Posts Tagged ‘Factory Farms’
Posted on July 7, 2011 - by Zoe Carpenter
Antibiotics revolutionized healthcare when they were introduced in 1946. Now, overuse in industrial feedlots may make them obsolete.
Since 1976, studies have repeatedly demonstrated a connection between dosing healthy livestock with low-level antibiotics and the development of drug resistant bacteria. These “superbugs” cause infections that are nearly impossible to treat. In spite of mounting evidence that antibiotic use in livestock constitutes a serious threat to human health, the FDA continues to shy away from regulating the use of antibiotics for non-therapeutic purposes due to pressure from agricultural and pharmaceutical industry interests.
According to the FDA, 80 percent of antibiotics used in the United States are administered to animals, not humans. In fact, more antibiotics are used on animals in the state of North Carolina than on humans in the entire United States. In 2009, 29.8 million pounds of antibiotics were pumped into livestock across the country.
In most cases, those vast quantities of antibiotics aren’t given to sick animals. They’re administered preventatively in feed and water at sub-therapeutic levels to help livestock grow faster, and to keep disease from spreading through overcrowded feedlots. Young cattle are fed antibiotics to control the health problems caused by corn-based diets. Piglets are drugged to compensate for early weaning.
Feeding drugs to livestock has been routine practice in agribusiness since the FDA legalized the use of low-dose antibiotics in the 1950s. Antibiotics make it possible to raise animals in unsanitary conditions and with poor nutrition—in other words, they enable the system that brings us cheap food. But the hidden costs are rising.
Feedlots are an ideal breeding ground for resistant microorganisms. Bacteria mutate rapidly, and adapt quickly. Exposing bacteria to non-lethal doses of antibiotics gives microorganisms the opportunity to develop genetic resistance, which protects them from even high doses of the drugs. By feeding animals antibiotics we are facilitating the development of resilient new pathogens.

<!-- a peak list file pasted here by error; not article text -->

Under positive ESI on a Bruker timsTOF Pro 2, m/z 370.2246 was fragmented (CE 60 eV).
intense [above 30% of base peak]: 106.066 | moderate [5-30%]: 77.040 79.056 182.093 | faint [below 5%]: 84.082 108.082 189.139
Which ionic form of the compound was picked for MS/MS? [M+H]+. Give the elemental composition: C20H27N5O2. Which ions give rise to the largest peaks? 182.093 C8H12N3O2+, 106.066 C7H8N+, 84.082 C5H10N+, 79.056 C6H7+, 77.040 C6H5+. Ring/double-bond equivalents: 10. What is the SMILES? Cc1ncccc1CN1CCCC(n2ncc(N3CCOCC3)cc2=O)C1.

These superbugs can then be passed from livestock to humans. Farmers are particularly susceptible to infection, but even people who never come into contact with a live pig or a chicken are at risk. Antibiotic resistant bacteria are found in the air and soil around farms, and in meat and produce in grocery stores. A recent study from the Netherlands published in the CDC journal Emerging Infectious Diseases found the same strain of drug-resistant E. coli in chickens, chicken meat, and humans, leading the researchers to suggest that resistant bacteria were passed to humans who ate infected poultry. A previous study supported their conclusion.
Antibiotic resistant bacteria can spread to vegetables when feces from infected animals leech into surface and groundwater or are used to fertilize produce. The recent lethal E. coli outbreaks in Europe, which killed over 40 people, were caused by tainted bean sprouts.
Hog farms have also come under scrutiny, thanks to studies showing a high prevalence of a strain of MRSA (Methicillin-resistant Staphylococcus aureus) in employees and pigs on hog farms. In the United States, more people die from MRSA each year than from AIDS, although the hog barn variant is one of MRSA’s more benign forms.
What to Do?
While a more rigorous food and farm inspection system and proper handling of raw meats and vegetables can diminish some of the threat from contaminated food, the best way to slow the development of superbugs is to halt the prophylactic use of antibiotics. Medical professionals recognize the dangers of over-prescribing antibiotics in humans. Why don’t the agricultural and pharmaceutical industries, which lobby hard against any effort to regulate the use of antibiotics in livestock?
With such a huge percentage of the demand for antibiotics created by agribusiness, drug companies have an obvious incentive to promote overuse. And it’s easy for Big Ag to claim that the dense, high-volume feedlots that keep the costs of meat down would be impossible to maintain without antibiotics. But experience shows that antibiotics might not be necessary to produce affordable meat.
The European Union banned the non-therapeutic use of antibiotics in livestock in 2006, and some countries are already reporting a decline in antibiotic resistant bacteria. Meat prices, however, haven’t risen. In Denmark, the world’s largest pork exporter, pigs are kept in similar conditions as those in American hog farms. Danish hog farmers have made a few modifications to feed and housing density to account for a 37 percent decrease in overall antibiotic use between 1994 and 2009, but production levels have remained consistent.
With 325,000 Americans hospitalized from food borne illness and 70,00 dying from antibiotic resistant infections each year, it’s time to reconsider our reckless use of precious medicines. In May, a group including the Union of Concerned Scientists, the National Resources Defense Council, the Center for Science in the Public Interest, Food Animals Concern Trust and Public Citizen, filed a lawsuit in an attempt to force the government to prevent the routine addition of antibiotics to animal feed. And a new piece of legislation, the Preservation of Antibiotics for Medical Treatment Act (PAMTA), is gathering steam in Congress.
Louise Slaughter, a Democrat from New York who holds degrees in microbiology and public health, introduced the bill. PAMTA would force the FDA to reconsider its approval of the use of seven classes of antibiotics in livestock in light of the dangers of resistance within two years of enactment. The bill is supported by the American Medical Association, the American Academy of Family Physicians, and the American Public Health Association, among others. It is opposed by the National Pork Producers Council.